To Welcome Disillusionment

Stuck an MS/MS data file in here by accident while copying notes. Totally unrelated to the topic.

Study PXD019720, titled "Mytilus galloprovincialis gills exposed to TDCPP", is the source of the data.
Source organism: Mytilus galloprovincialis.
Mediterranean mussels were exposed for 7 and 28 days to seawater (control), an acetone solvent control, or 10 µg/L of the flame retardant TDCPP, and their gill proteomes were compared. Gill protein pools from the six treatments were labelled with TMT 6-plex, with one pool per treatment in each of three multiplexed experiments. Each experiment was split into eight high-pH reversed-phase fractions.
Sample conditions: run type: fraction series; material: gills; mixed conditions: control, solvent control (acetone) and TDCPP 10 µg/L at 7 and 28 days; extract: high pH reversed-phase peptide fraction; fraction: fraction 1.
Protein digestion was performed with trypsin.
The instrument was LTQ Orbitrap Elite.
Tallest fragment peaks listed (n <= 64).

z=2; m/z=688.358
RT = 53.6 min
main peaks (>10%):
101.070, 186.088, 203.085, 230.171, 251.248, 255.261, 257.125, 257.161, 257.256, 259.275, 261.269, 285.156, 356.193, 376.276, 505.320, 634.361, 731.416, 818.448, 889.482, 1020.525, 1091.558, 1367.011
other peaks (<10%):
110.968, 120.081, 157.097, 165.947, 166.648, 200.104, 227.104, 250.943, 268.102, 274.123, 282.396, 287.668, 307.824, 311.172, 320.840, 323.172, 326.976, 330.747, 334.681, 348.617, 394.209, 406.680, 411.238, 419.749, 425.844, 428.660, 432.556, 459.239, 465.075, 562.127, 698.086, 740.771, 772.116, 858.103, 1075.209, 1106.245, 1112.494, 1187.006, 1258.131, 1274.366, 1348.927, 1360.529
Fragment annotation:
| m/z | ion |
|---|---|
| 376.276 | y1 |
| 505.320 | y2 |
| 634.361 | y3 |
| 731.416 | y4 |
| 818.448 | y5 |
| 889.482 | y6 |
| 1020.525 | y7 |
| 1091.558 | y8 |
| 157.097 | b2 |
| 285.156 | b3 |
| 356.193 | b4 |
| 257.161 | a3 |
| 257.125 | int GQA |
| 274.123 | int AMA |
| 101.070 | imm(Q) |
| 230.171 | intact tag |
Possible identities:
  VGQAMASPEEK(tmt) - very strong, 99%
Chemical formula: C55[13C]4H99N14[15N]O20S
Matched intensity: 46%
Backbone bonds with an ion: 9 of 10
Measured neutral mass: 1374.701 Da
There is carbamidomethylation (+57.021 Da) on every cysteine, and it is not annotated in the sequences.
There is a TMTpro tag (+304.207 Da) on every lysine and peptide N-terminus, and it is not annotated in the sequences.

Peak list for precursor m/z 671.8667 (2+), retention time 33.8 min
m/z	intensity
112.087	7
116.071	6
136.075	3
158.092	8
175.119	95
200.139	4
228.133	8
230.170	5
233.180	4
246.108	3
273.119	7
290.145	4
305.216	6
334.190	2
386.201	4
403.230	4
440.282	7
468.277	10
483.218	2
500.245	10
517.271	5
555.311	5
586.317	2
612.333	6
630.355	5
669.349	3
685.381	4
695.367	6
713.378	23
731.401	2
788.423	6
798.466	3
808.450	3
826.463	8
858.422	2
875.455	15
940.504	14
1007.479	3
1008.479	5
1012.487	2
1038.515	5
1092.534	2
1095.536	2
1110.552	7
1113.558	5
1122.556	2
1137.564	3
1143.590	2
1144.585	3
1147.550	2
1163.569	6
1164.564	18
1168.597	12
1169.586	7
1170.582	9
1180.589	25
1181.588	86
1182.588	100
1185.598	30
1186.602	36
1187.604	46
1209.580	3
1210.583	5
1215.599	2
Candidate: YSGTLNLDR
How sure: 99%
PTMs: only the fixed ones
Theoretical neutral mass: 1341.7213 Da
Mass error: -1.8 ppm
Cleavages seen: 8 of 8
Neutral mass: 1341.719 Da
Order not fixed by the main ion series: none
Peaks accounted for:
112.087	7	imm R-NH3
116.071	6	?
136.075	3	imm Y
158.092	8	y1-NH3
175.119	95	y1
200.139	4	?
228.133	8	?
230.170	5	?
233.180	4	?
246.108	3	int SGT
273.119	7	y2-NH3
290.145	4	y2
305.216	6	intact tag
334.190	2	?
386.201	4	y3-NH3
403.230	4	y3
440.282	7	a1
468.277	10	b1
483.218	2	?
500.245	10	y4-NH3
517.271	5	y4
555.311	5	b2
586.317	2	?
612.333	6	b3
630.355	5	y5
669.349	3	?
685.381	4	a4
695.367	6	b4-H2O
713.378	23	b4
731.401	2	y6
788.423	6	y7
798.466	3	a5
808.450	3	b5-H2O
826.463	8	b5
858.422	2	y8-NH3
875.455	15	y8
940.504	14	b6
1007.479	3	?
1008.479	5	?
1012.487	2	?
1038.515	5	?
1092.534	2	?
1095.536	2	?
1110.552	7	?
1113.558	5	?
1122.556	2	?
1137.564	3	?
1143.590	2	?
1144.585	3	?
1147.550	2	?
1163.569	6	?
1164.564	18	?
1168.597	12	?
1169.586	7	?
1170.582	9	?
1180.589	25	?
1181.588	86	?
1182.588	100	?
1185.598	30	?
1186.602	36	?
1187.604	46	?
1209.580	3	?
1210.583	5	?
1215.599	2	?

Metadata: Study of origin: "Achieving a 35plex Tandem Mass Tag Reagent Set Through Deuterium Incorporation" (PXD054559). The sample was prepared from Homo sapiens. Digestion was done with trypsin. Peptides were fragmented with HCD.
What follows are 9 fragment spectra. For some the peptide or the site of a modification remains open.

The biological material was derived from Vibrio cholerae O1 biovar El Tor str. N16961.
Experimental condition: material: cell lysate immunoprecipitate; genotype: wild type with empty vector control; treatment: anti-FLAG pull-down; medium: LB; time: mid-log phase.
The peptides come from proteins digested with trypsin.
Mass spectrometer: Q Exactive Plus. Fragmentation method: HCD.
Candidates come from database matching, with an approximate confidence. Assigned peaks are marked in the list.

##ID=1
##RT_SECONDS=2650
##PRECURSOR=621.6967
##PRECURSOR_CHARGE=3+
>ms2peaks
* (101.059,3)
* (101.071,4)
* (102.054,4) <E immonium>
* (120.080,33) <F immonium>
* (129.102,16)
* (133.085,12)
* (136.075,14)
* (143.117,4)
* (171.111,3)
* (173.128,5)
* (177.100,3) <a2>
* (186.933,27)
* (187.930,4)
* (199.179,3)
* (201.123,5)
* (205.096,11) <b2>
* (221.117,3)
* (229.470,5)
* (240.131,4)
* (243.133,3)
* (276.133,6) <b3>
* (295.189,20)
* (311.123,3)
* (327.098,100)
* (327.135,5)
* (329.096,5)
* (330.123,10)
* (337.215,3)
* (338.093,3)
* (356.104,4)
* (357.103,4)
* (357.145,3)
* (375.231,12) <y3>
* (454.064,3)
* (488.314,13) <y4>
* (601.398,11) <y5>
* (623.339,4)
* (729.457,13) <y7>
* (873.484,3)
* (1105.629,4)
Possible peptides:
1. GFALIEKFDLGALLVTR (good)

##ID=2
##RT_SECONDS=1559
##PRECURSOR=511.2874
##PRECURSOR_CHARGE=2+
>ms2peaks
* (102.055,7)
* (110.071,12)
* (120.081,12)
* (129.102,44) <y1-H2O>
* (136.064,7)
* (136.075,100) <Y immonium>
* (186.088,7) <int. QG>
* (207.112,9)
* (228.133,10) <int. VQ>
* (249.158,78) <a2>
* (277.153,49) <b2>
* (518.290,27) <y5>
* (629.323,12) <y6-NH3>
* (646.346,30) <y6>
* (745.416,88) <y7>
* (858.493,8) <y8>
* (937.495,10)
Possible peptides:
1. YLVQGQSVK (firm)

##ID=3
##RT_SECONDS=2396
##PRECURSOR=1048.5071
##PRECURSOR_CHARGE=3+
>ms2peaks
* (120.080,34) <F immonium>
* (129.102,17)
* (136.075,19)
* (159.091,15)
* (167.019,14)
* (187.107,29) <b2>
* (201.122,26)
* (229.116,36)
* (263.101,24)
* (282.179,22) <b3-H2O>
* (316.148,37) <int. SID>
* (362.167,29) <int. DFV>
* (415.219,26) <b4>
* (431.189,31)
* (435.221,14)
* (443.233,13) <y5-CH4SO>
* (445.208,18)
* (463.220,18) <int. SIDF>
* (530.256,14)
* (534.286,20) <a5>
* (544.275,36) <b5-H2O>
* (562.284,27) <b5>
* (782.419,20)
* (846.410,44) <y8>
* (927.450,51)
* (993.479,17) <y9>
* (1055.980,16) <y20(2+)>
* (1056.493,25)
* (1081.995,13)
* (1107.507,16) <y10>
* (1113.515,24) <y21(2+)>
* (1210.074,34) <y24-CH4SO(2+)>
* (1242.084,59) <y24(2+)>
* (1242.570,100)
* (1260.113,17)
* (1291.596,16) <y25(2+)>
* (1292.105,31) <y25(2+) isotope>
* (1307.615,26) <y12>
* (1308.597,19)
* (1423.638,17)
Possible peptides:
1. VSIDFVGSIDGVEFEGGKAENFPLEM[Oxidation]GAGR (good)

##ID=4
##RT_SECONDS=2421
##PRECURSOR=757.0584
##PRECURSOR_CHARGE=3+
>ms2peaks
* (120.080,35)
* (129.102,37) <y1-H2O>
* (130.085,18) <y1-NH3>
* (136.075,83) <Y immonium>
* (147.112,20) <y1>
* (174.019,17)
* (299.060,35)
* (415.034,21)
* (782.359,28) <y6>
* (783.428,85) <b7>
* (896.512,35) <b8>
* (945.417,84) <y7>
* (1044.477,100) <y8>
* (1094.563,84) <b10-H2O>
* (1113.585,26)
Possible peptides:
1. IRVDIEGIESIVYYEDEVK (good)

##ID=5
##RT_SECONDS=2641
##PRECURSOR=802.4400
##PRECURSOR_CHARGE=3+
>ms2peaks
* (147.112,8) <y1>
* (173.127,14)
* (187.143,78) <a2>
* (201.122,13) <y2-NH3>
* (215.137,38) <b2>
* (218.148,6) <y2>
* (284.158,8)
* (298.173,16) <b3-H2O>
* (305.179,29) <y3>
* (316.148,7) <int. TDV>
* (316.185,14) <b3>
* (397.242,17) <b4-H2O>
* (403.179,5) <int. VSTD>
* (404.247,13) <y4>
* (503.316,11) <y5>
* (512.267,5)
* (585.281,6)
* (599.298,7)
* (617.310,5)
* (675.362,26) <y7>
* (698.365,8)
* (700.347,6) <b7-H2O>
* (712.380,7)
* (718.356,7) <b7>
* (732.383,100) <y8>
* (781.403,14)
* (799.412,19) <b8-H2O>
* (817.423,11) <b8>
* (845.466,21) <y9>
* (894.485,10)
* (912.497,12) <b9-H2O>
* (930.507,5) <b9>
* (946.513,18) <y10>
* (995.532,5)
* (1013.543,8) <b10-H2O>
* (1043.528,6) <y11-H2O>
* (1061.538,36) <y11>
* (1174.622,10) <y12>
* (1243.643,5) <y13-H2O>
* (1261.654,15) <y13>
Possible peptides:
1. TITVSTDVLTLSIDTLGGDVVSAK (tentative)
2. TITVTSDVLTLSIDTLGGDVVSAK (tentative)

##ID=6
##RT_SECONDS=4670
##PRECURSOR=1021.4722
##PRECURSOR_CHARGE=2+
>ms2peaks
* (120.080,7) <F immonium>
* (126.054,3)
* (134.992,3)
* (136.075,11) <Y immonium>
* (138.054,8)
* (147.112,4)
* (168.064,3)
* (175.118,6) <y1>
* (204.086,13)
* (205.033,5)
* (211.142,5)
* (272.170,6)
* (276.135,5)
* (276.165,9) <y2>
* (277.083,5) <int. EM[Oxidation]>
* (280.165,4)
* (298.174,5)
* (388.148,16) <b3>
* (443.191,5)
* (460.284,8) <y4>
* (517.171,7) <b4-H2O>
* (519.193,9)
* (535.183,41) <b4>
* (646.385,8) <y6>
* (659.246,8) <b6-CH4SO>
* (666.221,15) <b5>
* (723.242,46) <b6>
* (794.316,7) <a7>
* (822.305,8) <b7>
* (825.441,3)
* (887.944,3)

I’ve always found “disillusionment” wrought with negative connotation. It’s a standard coming-of-age type thing everyone goes through where we find out, surprisingly or not surprisingly, we’re not going to be the next rocket scientist. The next secretary of state, or pancreatic surgeon. That that guy or girl is not, in fact, the love of your life. Or that everything is not going to be peachy now that you are (your wife is) making $X salary. Very often, actually, it’s a lot more personal than that. But suddenly I’m looking at the root word, “illusion,” and I’m reminded it’s synonymous with “fantasy” and “false impression.” Then, I’m thinking, isn’t disillusionment a good thing? If I’ve been romanticizing a falsehood then wasn’t it the best thing to get that out of my system, anyway? Sometimes, we’re stuck in a rut but it’s not a matter of knowing how to get out of it–it’s that oftentime we don’t want to. It’s a delicate balance between having determination, perserverence … and banging our heads up against the wall. So why do we bang our heads up against the wall? We call it perserverence or our “plan” but what if we make no progress or come to harm ourselves–intellectually, mentally or spiritually? We just look for the next distraction. The next addiction. The next deal and the next buck all the while convincing ourselves that we have control. Where is the hope? If we see no reason to change things, it means that–through now–we’ve had no reason to change our value systems. More simply put, we see no reason to change our priorities, or reevaluate any of our past choices. And I think this, in a way, is our most innate sense of survival lashing out. We seek to justify the basis of our existence, purpose and the way we’ve figured out how best to do or deal with things. It’s nature and nurture–most likely a combination of both. And we try to convince ourselves that what we’ve learned along way while growing up is the best way. That the destination for which we’re striving towards is the ultimate goal. And so. The conception of “disillusionment” being a tragedy irks me. What if the resulting consequence is just a shift in values, a reprioritization? Wouldn’t this just mean that we are vulnerable–and imperfect–at our core? That just might be the truth. Reality, if you will. Wouldn’t it be a good thing to change something that needs to be changed instead of being stuck on the fact that that something’s not all it’s cracked up to be? That’s not to say that I don’t think that the most important thing in our lives is to dream. Because it is–it’s simply having vision. It’s having the foresight. Thinking not outside the box but without even the recognition of one. Working hard. To play it smart and well, mixing in a minimal amount of business sense never hurt anyone. What is the ultimate way to achieve happiness? If you had to choose a life full of pleasure or a life full of meaning–which would you choose? Too often, our interpretations reveal less about that which we interpret than they do about ourselves. They reveal what we want to defend, what we want to attack, what we want to ignore, what we’re unwilling to question… It’s just good to be adaptable, sometimes. *e